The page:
Here’s the d’var Torah I shared yesterday morning at Shabbat services, crossposted to Velveteen Rabbi.
See, this day I set before you blessing and curse: blessing, if you obey the commandments of the Lord your God which I enjoin upon you this day; and curse, if you do not obey the commandments of the Lord your God, but turn away from the path that I enjoin upon you this day and follow other gods, whom you have not experienced.
That’s how the JPS translates the beginning of this week’s Torah portion: Deut. 11:26-28. I like to read it slightly differently.
Behold: this day I set before you
blessing and curse.
The blessing is when you listen to My mitzvot
and the curse is when you don’t connect with My mitzvot
but turn away
and follow other gods
with whom you don’t have a personal connection.
In my reading, Torah isn’t telling us that if we follow the mitzvot we’ll receive blessing and if we fail to follow the mitzvot we’ll be cursed. As in, do the right thing and you’ll be rewarded, do the wrong thing and you’ll be punished. Torah is telling us that following the mitzvot is, itself, the blessing. And that being alienated from our Source is, itself, the experience of being cursed.
The word mitzvah — you probably know this — means commandment. You may or may not know that it’s related to the Aramaic word tzavta, which means to attach or join. Mitzvah can be understood to mean not only commandment, but also connection.
I love the idea of the mitzvot as connections. They connect us with God. They connect us with our tradition. They connect us with other human beings and with the earth. They connect us with ourselves.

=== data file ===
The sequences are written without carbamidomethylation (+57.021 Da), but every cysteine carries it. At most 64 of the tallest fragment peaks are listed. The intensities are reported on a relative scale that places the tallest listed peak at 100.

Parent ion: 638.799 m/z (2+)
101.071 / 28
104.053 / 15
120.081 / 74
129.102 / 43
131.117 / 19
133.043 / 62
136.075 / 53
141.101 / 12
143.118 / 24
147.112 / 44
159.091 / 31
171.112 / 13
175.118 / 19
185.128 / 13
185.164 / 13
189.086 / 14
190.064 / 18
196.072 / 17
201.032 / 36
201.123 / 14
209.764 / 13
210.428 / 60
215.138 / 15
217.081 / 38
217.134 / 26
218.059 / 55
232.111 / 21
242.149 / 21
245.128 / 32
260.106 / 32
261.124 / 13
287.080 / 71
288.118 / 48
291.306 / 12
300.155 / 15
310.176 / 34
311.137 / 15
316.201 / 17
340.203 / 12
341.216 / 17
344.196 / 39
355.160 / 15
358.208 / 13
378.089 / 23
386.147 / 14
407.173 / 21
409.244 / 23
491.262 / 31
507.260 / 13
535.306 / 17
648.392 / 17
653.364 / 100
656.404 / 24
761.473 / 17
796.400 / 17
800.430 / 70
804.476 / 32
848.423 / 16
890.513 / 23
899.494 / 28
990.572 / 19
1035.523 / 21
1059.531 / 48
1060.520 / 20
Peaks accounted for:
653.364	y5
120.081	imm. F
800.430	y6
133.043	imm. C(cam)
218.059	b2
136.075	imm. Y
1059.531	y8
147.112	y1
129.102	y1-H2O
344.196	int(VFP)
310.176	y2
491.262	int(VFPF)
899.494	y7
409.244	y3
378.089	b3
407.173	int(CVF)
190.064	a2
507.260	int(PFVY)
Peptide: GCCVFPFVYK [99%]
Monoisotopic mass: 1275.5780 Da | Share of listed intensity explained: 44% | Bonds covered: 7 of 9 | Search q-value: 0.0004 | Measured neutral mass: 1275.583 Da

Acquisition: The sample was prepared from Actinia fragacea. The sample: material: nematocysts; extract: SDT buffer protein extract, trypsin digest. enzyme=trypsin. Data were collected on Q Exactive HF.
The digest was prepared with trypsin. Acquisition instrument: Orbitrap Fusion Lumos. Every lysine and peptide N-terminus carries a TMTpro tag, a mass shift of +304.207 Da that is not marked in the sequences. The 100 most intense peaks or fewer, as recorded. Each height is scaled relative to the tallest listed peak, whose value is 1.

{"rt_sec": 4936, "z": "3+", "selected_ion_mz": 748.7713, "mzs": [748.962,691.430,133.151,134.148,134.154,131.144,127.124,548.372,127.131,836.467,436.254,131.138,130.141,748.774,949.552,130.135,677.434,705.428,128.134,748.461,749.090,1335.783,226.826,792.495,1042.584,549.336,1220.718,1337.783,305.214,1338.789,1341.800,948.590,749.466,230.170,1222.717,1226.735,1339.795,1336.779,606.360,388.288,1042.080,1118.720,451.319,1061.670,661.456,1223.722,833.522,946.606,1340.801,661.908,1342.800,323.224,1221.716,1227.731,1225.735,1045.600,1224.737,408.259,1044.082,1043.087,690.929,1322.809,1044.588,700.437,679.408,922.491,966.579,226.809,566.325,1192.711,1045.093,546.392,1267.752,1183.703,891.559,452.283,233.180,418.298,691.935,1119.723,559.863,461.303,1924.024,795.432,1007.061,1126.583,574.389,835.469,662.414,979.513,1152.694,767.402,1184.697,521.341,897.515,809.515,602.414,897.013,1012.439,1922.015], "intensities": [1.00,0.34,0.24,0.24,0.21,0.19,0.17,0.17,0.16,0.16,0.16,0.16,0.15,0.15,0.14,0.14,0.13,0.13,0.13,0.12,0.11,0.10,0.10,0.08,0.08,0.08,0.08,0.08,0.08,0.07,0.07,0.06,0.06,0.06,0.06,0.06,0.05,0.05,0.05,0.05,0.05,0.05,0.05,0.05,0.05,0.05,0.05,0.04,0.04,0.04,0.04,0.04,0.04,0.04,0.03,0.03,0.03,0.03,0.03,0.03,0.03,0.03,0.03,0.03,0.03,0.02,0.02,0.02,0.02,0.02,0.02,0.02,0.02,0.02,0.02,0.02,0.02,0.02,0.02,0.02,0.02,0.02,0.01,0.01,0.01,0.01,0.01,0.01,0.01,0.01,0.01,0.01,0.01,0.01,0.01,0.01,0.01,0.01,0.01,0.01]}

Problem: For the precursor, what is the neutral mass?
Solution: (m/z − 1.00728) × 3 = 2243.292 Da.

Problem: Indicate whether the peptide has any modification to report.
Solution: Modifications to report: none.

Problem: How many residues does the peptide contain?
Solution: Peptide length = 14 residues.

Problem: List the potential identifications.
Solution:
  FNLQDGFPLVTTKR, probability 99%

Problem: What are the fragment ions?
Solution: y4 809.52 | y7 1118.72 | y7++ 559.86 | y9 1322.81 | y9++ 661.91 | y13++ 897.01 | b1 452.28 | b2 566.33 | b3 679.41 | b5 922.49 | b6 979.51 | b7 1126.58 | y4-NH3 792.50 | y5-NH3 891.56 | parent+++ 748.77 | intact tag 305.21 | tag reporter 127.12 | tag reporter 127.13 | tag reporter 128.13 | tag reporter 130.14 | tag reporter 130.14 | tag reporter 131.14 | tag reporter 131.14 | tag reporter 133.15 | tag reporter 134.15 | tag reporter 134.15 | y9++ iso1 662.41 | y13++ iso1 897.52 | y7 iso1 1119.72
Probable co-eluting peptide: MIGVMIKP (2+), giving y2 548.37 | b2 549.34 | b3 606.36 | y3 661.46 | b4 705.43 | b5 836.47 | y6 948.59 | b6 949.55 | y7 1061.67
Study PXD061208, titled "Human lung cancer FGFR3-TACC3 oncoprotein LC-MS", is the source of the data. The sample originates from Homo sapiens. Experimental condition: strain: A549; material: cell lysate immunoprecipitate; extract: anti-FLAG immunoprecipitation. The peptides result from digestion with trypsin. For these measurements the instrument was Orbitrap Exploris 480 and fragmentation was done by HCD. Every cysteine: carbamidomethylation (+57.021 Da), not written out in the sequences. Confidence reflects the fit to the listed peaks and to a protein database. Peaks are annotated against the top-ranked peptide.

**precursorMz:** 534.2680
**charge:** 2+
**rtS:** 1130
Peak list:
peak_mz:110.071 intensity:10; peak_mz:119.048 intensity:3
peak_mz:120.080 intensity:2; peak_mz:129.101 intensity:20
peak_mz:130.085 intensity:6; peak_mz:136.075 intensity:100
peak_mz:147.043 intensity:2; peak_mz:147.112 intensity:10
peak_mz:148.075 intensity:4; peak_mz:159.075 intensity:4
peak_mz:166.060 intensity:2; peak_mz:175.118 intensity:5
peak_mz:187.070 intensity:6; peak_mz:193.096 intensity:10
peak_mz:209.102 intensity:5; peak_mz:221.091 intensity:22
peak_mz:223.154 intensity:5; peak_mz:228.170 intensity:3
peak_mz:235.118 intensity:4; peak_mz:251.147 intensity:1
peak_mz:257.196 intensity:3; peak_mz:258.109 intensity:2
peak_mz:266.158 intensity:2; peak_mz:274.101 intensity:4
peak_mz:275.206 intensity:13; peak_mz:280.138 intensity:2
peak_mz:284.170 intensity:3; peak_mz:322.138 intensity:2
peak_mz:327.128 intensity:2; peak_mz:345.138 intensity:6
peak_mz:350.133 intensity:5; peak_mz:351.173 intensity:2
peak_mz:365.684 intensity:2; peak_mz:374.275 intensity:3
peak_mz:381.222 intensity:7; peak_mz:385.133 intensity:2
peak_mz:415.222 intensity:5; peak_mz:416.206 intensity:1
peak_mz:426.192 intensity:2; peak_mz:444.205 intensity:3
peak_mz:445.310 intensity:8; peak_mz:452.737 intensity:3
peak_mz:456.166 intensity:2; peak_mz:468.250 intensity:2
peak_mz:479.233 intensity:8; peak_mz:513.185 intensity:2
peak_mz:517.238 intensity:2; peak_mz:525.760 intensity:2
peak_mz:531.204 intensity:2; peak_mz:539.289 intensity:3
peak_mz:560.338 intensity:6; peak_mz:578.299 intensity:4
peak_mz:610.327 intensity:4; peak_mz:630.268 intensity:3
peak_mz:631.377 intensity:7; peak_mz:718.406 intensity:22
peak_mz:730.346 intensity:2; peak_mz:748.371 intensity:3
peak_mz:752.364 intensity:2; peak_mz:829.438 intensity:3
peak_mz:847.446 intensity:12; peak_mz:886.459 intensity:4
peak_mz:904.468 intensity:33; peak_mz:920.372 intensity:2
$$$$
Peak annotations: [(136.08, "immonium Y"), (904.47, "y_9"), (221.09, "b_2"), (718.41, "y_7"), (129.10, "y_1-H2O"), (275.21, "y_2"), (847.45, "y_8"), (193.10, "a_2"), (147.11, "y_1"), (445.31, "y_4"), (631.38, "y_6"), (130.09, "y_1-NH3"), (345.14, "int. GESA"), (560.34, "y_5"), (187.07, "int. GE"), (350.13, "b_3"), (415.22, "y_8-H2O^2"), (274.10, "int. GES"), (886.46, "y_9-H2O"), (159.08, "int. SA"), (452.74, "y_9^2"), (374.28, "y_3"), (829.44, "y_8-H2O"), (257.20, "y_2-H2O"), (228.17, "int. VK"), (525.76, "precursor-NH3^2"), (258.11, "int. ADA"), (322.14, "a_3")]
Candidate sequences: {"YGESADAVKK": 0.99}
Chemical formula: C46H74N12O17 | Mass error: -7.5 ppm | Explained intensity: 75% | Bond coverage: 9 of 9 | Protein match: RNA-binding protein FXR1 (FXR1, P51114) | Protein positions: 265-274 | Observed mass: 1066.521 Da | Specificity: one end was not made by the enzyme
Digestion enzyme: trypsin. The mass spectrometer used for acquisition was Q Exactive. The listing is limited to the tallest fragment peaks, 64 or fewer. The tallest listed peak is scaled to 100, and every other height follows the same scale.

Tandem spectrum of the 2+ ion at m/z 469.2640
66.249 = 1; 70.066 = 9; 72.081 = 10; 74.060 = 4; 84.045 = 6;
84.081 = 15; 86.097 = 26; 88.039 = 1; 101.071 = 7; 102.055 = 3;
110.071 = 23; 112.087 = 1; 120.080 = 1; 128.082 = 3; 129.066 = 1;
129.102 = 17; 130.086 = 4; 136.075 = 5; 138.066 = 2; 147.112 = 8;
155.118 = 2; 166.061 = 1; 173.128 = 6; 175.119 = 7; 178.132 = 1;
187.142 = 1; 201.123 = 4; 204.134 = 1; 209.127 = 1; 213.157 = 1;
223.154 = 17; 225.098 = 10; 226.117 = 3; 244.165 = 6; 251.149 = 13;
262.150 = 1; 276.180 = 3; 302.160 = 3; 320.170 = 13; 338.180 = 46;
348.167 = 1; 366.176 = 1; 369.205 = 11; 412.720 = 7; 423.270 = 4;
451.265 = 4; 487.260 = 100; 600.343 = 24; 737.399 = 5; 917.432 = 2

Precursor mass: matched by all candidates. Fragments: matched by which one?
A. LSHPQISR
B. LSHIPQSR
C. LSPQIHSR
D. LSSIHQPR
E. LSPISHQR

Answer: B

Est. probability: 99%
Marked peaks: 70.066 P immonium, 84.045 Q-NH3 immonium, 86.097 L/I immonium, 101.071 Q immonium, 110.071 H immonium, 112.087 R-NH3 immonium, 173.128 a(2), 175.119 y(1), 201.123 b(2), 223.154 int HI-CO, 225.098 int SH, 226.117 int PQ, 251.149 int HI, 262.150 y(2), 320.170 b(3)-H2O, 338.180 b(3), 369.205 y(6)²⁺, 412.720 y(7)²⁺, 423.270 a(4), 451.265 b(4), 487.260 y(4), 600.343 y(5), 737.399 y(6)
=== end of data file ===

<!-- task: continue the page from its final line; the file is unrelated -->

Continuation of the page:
The classical Jewish tradition identifies 613 commandments. 248 of them are positive commandments — do this, do that — a number which our tradition considers equivalent to the number of elements in the human body. 365 of them are negative commandments — don’t do this, don’t do that — and that number is understood to be equivalent to the number of blood vessels in the human body.
One strand of the tradition teaches that if you have an ailment in your body, you should consult a hakham — one who is wise in these matters — who can tell you which mitzvah is associated with that part of your body, so you can do the mitzvah and thereby become healed. Does this sound far-fetched? It might. But I find it very beautiful.
613 may be a daunting number to approach. Some of the mitzvot outlined in Torah were only possible when the Temple was standing. So I invite you to set aside your perfectionism. Even if we can’t necessarily do all 613 mitzvot, we can still aim to live in a way which connects us.
The mitzvah of daily prayer is connective. Say thank you to God for the food which sustains you; say thank you to God for waking up alive in the morning; on weekdays, ask God for what you need, because articulating your needs to God can be transformative even if you don’t believe that a literal response is going to come your way. Say the bedtime shema and reconcile yourself with each day’s actions before you sleep. The mitzvah of making blessings is connective. Bless bread, bless wine, bless the rainbow, bless your child, bless a stranger you meet on the street.